The sharp contrast between the prevalence of DB conditions and the size of the DBP workforce suggests that innovative models of care are needed. Collaborative models with primary care (eg, colocation of DBP subspecialists in primary care, training general pediatricians to support some aspects of DBP care) have been studied4648  and may improve access. Parents and caregivers can also be directed to a primary care medical home49  for DB care appropriate for the primary care service sector, especially if increased education and training opportunities can elevate the competence and confidence of primary care practitioners. Clinically relevant waitlist activities can provide population-level care and support to families waiting for a subspecialty evaluation.50  The DBP “deserts” in certain regions of the country call for regional centers of excellence,51  bringing DBP subspecialists and related professions together with primary care, community-based organizations, and schools to better serve patients and families. A general framework for this type of program exists to some extent with the federally funded Leadership Excellence in Neurodevelopmental Disabilities programs, although existing programs may need to be retooled to increase patient access.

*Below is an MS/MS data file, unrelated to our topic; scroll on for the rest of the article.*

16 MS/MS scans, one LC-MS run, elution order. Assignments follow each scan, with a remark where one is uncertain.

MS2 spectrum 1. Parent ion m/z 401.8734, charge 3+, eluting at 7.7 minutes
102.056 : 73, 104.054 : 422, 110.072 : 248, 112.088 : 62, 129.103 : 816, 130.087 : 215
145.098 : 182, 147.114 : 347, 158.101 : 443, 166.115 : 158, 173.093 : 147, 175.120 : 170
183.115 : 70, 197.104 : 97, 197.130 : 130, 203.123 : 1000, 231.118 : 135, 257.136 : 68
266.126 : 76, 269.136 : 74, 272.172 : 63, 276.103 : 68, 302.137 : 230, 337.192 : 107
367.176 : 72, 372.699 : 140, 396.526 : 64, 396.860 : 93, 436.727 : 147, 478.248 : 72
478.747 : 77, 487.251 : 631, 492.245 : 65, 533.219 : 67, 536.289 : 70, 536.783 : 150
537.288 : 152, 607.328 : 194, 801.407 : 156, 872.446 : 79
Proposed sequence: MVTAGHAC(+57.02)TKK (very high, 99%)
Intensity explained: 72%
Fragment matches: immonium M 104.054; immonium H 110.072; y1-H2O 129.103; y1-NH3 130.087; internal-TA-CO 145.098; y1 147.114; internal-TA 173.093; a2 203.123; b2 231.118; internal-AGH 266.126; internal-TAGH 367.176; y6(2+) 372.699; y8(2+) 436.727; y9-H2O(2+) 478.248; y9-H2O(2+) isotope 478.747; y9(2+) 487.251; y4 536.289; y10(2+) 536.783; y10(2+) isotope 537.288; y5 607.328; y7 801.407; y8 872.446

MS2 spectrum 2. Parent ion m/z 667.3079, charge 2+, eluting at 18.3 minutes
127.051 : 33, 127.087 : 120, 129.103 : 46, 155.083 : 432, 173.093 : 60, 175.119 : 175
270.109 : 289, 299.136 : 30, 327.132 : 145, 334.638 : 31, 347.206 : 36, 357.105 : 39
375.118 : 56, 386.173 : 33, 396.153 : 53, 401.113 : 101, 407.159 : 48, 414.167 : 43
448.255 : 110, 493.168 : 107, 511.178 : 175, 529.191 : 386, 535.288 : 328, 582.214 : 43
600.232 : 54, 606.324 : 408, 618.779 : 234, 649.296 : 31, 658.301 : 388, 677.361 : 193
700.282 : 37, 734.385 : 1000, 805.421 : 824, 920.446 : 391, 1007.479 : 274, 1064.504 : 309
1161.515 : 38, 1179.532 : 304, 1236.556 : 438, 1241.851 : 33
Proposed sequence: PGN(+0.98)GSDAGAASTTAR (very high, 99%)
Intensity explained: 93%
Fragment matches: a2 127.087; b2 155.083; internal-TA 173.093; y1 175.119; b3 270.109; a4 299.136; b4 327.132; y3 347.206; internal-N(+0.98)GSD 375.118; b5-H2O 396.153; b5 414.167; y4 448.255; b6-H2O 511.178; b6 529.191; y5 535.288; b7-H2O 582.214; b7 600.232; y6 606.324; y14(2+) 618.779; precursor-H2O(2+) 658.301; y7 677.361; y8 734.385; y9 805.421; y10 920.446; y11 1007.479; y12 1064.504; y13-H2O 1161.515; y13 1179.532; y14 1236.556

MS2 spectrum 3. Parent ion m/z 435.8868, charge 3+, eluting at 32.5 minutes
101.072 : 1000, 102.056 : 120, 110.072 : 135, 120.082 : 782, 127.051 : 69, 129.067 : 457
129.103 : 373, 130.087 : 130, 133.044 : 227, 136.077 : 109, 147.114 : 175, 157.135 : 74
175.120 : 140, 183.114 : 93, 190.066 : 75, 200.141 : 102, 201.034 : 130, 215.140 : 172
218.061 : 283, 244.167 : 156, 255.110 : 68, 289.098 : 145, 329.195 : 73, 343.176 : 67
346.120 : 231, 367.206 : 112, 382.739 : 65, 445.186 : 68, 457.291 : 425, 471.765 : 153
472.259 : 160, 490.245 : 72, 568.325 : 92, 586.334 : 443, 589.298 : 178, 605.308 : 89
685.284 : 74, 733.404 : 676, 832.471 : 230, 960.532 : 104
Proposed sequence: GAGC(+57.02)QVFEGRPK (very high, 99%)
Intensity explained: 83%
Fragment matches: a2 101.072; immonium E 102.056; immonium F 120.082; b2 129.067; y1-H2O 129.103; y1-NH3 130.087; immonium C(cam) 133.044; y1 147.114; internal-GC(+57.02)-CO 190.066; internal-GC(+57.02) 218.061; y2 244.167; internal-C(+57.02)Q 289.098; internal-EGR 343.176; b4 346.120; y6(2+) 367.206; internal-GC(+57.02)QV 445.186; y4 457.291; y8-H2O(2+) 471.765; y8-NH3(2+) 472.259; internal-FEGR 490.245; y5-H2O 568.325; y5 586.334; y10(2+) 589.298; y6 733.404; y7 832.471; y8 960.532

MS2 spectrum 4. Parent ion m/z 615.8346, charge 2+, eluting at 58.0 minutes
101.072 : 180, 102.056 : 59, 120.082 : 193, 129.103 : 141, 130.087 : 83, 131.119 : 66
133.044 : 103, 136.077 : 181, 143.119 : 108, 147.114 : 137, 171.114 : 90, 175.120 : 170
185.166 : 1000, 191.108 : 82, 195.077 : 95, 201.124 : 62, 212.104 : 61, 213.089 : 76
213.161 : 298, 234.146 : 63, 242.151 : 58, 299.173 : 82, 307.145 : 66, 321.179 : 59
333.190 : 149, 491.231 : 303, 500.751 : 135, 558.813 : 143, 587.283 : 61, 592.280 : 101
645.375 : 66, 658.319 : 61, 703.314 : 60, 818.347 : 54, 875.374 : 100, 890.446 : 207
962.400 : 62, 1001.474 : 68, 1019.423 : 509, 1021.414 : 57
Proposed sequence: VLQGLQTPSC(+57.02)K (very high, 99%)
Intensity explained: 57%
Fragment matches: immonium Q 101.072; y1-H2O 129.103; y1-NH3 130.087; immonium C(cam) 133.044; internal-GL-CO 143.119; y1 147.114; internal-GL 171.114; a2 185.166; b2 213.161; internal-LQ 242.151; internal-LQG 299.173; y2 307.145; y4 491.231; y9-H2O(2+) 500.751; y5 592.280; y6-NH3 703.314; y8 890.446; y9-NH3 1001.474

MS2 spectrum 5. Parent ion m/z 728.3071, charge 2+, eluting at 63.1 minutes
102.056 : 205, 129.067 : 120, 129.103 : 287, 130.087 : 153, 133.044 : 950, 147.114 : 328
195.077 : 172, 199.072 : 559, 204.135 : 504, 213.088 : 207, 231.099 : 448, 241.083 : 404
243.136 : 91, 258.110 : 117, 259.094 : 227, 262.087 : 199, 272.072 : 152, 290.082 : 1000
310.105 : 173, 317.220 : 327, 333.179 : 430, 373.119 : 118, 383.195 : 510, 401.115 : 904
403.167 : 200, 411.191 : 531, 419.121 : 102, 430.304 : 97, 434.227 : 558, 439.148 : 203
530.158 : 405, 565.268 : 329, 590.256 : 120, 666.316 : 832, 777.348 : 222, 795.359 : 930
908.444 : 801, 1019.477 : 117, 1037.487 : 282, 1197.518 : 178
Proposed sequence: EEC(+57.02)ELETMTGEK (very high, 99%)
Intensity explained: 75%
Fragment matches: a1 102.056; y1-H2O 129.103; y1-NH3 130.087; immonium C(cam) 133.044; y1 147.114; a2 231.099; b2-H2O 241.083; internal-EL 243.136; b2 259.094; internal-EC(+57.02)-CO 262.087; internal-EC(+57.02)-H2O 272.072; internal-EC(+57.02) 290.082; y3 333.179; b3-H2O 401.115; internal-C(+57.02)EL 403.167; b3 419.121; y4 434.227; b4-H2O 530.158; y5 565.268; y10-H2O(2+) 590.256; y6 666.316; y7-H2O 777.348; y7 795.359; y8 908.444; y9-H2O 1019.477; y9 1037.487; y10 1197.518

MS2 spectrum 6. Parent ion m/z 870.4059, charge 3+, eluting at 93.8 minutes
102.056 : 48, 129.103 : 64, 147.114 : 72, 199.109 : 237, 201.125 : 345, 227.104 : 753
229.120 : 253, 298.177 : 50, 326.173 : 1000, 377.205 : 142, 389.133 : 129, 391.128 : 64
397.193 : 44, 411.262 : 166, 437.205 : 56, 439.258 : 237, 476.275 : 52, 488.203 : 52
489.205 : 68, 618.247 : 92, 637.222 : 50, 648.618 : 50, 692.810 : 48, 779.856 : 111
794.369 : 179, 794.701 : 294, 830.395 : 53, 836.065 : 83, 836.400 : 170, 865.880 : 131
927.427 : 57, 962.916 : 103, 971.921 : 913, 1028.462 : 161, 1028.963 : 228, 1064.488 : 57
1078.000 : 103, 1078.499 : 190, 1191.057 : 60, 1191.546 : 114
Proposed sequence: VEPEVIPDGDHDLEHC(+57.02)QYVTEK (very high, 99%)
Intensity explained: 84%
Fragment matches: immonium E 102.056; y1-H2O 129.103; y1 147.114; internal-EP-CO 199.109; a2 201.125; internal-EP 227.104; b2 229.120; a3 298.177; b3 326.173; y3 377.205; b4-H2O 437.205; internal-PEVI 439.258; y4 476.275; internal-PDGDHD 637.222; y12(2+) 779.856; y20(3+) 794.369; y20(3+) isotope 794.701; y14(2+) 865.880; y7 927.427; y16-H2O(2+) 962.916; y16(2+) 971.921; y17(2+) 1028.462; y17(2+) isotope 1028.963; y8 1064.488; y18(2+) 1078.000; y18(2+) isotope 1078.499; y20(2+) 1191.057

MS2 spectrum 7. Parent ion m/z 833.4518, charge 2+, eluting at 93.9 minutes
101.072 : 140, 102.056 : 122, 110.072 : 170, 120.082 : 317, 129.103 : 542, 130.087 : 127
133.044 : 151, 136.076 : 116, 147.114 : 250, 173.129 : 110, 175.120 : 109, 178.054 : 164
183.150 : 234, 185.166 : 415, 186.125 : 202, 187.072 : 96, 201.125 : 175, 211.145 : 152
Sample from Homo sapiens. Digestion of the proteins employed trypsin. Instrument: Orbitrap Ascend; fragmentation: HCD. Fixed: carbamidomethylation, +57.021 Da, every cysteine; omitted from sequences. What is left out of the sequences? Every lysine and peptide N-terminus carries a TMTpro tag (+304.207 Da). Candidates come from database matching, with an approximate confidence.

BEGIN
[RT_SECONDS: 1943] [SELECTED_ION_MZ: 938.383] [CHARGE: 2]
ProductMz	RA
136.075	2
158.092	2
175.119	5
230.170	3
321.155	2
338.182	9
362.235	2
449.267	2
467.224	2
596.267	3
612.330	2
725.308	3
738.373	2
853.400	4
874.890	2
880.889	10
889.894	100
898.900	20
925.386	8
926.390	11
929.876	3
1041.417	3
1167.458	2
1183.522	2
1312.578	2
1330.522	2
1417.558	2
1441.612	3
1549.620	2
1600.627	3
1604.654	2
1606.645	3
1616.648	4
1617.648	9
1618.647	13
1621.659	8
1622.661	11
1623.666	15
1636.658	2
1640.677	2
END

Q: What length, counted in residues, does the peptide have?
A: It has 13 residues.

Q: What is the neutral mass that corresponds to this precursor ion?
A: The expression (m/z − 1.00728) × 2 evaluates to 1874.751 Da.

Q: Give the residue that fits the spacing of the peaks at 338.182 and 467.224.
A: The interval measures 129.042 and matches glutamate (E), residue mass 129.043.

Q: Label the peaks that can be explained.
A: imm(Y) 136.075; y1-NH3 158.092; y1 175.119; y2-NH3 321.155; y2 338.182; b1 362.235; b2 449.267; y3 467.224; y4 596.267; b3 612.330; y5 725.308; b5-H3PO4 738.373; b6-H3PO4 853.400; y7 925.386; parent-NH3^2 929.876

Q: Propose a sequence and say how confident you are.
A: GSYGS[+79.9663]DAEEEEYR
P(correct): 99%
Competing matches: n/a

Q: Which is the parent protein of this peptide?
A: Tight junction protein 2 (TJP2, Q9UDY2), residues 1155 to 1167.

The small size of the DBP workforce necessitates efficiency and an understanding of DBP practice by payers and administrators to resource DBP care adequately.52  DBP subspecialists spend significant time in nonface-to-face clinical activities, including report creation, care coordination, and administrative paperwork (eg, previous authorization, form completion).24,53  DBP revenue streams are substantially lower than procedurally based specialties or those reimbursed on the basis of number of patients seen per day, and staffing to assist with nonface-to-face activities is often limited. In contrast, the strikingly low numbers of DBP subspecialists should necessitate adequate clinical and nonclinical staffing to allow for the unique, high-intensity care they have been trained to do. By nature, DBP practice involves empathy, shared decision-making, and partnerships with children and families regarding conditions without a quick or easy “cure.” Characteristics that make for exceptional DBP subspecialists may also put them at risk for burnout.54,55  Without adequate administrative support for DBP practice, both the existing workforce and the DBP pathway remain at risk.